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The Electronic Medical Record (EMR) Stimulus Fiasco: Part 3

Posted May 10 2009 10:32pm

Stanley Feld M.D.,FACP,MACE

 

President Obama’s goal for healthcare reform is to increase the quality of medical care, increase efficiency of medical care and decrease the cost of care. The goal is admirable. The route he is taking is wrong. In the process he might destroy the medical workforce.

The route the electronic medical record (EMR) stimulus package should take should be flexible and educational for patients and physicians. It should use modern software technology instead of subsidizing old inflexible technology that is set up to be punitive to physicians and patients to the advantage of the government and the healthcare insurance industry.

The term "quality medical care' is used loosely. It has not been appropriately defined. The practice of evidence based medicine has been used to define quality medical care. The problem is evidence based medicine is changing daily.

A better definition should be the best clinical outcome with the most efficient financial outcome. It is assumed that practicing evidence based medicine will lead to the best clinical outcome at the most efficient cost.

Clinical guidelines are defined by “experts” interpreting evidence based medicine. I am/was one of those experts and appreciate its short comings.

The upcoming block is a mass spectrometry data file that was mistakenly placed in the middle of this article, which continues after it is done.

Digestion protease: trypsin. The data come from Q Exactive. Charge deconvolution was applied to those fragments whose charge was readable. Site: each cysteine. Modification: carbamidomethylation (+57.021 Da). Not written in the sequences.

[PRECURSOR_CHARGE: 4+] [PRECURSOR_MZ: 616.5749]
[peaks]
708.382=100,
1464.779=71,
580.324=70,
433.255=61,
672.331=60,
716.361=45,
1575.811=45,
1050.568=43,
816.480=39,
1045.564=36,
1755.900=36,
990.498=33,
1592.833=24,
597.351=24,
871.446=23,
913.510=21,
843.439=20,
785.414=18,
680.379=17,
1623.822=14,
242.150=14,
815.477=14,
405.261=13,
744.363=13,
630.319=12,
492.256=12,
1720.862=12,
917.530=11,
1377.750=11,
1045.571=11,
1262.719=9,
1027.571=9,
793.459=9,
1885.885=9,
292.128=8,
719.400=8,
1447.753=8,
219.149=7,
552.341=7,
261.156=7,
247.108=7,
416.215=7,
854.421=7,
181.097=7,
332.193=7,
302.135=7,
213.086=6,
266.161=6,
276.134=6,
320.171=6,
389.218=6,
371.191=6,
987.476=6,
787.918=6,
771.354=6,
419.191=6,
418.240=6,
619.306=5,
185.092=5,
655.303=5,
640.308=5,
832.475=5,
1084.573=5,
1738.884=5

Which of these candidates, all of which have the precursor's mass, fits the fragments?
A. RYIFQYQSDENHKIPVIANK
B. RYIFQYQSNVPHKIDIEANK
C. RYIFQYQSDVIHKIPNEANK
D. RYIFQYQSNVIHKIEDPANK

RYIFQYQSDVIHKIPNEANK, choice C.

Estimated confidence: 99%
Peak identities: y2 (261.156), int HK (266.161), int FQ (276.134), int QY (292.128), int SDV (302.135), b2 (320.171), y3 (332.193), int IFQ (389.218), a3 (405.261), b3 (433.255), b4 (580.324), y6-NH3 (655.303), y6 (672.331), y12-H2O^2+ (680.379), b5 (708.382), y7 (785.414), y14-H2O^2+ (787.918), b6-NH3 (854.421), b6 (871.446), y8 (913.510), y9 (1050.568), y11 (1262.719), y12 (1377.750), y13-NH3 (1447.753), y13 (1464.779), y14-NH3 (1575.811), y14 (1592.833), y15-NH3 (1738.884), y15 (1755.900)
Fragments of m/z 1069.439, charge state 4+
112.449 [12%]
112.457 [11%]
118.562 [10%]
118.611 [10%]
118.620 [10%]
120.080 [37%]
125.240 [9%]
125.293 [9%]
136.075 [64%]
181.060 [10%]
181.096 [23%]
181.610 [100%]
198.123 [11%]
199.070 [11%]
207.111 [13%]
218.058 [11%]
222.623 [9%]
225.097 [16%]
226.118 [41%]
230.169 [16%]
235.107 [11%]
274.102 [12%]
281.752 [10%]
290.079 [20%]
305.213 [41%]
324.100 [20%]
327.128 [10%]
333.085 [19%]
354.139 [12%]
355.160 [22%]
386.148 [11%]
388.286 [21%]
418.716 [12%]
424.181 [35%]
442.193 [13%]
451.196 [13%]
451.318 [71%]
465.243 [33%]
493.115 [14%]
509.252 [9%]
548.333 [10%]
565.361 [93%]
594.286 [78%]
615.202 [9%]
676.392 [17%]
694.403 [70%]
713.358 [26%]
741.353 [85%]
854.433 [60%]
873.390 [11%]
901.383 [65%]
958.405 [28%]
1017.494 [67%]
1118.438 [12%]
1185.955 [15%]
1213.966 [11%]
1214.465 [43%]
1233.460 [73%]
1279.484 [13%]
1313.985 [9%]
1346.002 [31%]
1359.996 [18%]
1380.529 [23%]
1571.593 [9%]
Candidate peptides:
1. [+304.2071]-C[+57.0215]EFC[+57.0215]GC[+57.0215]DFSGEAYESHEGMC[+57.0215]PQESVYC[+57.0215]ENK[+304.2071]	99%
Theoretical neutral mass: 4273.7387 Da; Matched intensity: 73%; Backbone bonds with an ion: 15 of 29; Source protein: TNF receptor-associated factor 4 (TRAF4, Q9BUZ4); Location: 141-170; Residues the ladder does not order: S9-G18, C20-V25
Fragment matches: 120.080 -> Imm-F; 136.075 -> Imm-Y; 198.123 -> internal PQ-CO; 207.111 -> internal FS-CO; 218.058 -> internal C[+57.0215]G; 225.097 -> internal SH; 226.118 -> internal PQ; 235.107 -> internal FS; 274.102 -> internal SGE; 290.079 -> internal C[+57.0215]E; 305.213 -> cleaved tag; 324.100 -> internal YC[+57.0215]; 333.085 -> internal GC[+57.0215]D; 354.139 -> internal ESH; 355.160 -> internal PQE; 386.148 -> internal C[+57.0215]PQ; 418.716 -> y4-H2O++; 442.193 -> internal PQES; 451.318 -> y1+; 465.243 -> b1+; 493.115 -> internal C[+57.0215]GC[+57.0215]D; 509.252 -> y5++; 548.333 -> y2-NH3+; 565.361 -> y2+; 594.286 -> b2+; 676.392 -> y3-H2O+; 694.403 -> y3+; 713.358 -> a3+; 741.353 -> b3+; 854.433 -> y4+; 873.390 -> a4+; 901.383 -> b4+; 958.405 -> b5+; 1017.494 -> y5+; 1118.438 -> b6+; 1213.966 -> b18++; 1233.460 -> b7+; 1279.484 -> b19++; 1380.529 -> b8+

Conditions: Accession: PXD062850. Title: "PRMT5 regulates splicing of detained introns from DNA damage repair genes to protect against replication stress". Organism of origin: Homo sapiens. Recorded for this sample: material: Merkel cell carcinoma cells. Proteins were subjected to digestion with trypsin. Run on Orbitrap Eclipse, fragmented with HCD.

Some guidelines are essential and should be inflexible. Others are ever changing and must be flexible. In bureaurocratic systems it is difficult to create flexible rules. Also, all patients are different. Clinical judgment plays an important role in treatment.

Physicians should not be penalized for using clinical judgment. Nonetheless, physicians are penalized in a pay for performance evaluation for deviating from inflexible clinical guidelines. Since some clinical guidelines are always changing the weakness of the approach is obvious.

An example of an inflexible clinical guideline is the need for rules to have a sterile operating room with sterile gowns and tools to avoid surgical infection.

An example of a need for a flexible clinical guideline should be a physician’s approach to a patient with hypertension. The goal should be to normalize the blood pressure. The goal for lowering the blood pressure to normal is to avoid heart attacks and stroke. However, if the patient’s blood pressure was elevated for a long period of time and was severe enough to compromise the renal (kidney)) blood flow, lowering the blood pressure too quickly could result in the patient having a stroke from a relatively low blood pressure. This is an example of the value of clinical judgment.

Physician performance should not be evaluated on static measurements. It must be evaluated on physicians’ medical judgment. Clinical judgment is a function of a physician’s ability to relate to his or her patients. (patient physician relationship)